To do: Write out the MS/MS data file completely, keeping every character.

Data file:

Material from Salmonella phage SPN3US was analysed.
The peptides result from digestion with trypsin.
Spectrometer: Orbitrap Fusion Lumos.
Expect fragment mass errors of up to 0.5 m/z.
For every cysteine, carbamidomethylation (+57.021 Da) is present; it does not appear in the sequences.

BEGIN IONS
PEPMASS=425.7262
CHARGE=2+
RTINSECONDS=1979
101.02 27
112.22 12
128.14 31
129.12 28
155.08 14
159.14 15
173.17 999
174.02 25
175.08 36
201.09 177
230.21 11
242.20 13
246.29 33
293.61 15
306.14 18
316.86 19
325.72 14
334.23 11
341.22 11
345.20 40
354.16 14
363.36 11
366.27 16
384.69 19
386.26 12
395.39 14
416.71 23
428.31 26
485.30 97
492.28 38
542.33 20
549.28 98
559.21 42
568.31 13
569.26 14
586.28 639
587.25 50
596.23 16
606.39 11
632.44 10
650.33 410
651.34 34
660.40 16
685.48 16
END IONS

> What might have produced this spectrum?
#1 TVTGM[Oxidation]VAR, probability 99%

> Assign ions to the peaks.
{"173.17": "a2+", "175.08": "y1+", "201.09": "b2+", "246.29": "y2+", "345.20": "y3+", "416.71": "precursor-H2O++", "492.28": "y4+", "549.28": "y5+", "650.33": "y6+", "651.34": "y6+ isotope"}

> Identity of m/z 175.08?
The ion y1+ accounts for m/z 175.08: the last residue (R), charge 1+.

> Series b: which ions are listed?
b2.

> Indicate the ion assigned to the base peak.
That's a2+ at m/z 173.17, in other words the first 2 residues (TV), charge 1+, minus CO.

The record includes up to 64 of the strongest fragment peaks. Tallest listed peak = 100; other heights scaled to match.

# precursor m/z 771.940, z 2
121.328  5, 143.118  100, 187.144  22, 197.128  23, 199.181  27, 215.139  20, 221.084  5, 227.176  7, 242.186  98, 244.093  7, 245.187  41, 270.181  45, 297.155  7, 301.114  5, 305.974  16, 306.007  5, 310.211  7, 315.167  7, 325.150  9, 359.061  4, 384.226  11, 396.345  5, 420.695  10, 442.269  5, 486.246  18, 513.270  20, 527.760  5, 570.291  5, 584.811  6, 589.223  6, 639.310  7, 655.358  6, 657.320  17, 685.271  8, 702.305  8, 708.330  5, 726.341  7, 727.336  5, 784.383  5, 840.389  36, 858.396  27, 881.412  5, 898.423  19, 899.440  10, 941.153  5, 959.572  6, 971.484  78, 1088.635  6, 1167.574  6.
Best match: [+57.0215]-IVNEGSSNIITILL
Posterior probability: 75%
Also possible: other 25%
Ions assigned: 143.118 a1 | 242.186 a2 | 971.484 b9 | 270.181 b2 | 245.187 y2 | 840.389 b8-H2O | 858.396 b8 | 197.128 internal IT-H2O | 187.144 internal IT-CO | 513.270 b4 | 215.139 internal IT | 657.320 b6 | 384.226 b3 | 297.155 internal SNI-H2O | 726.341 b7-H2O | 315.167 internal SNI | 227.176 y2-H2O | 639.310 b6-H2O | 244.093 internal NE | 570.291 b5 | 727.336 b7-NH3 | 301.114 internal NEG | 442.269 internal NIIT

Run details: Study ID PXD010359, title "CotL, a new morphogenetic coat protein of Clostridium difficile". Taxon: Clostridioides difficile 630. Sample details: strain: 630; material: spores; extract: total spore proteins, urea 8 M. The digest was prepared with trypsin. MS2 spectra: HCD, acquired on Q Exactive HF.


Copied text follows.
Material from Salmonella phage SPN3US was analysed.
The peptides result from digestion with trypsin.
Spectrometer: Orbitrap Fusion Lumos.
Expect fragment mass errors of up to 0.5 m/z.
For every cysteine, carbamidomethylation (+57.021 Da) is present; it does not appear in the sequences.

BEGIN IONS
PEPMASS=425.7262
CHARGE=2+
RTINSECONDS=1979
101.02 27
112.22 12
128.14 31
129.12 28
155.08 14
159.14 15
173.17 999
174.02 25
175.08 36
201.09 177
230.21 11
242.20 13
246.29 33
293.61 15
306.14 18
316.86 19
325.72 14
334.23 11
341.22 11
345.20 40
354.16 14
363.36 11
366.27 16
384.69 19
386.26 12
395.39 14
416.71 23
428.31 26
485.30 97
492.28 38
542.33 20
549.28 98
559.21 42
568.31 13
569.26 14
586.28 639
587.25 50
596.23 16
606.39 11
632.44 10
650.33 410
651.34 34
660.40 16
685.48 16
END IONS

> What might have produced this spectrum?
#1 TVTGM[Oxidation]VAR, probability 99%

> Assign ions to the peaks.
{"173.17": "a2+", "175.08": "y1+", "201.09": "b2+", "246.29": "y2+", "345.20": "y3+", "416.71": "precursor-H2O++", "492.28": "y4+", "549.28": "y5+", "650.33": "y6+", "651.34": "y6+ isotope"}

> Identity of m/z 175.08?
The ion y1+ accounts for m/z 175.08: the last residue (R), charge 1+.

> Series b: which ions are listed?
b2.

> Indicate the ion assigned to the base peak.
That's a2+ at m/z 173.17, in other words the first 2 residues (TV), charge 1+, minus CO.

The record includes up to 64 of the strongest fragment peaks. Tallest listed peak = 100; other heights scaled to match.

# precursor m/z 771.940, z 2
121.328  5, 143.118  100, 187.144  22, 197.128  23, 199.181  27, 215.139  20, 221.084  5, 227.176  7, 242.186  98, 244.093  7, 245.187  41, 270.181  45, 297.155  7, 301.114  5, 305.974  16, 306.007  5, 310.211  7, 315.167  7, 325.150  9, 359.061  4, 384.226  11, 396.345  5, 420.695  10, 442.269  5, 486.246  18, 513.270  20, 527.760  5, 570.291  5, 584.811  6, 589.223  6, 639.310  7, 655.358  6, 657.320  17, 685.271  8, 702.305  8, 708.330  5, 726.341  7, 727.336  5, 784.383  5, 840.389  36, 858.396  27, 881.412  5, 898.423  19, 899.440  10, 941.153  5, 959.572  6, 971.484  78, 1088.635  6, 1167.574  6.
Best match: [+57.0215]-IVNEGSSNIITILL
Posterior probability: 75%
Also possible: other 25%
Ions assigned: 143.118 a1 | 242.186 a2 | 971.484 b9 | 270.181 b2 | 245.187 y2 | 840.389 b8-H2O | 858.396 b8 | 197.128 internal IT-H2O | 187.144 internal IT-CO | 513.270 b4 | 215.139 internal IT | 657.320 b6 | 384.226 b3 | 297.155 internal SNI-H2O | 726.341 b7-H2O | 315.167 internal SNI | 227.176 y2-H2O | 639.310 b6-H2O | 244.093 internal NE | 570.291 b5 | 727.336 b7-NH3 | 301.114 internal NEG | 442.269 internal NIIT

Run details: Study ID PXD010359, title "CotL, a new morphogenetic coat protein of Clostridium difficile". Taxon: Clostridioides difficile 630. Sample details: strain: 630; material: spores; extract: total spore proteins, urea 8 M. The digest was prepared with trypsin. MS2 spectra: HCD, acquired on Q Exactive HF.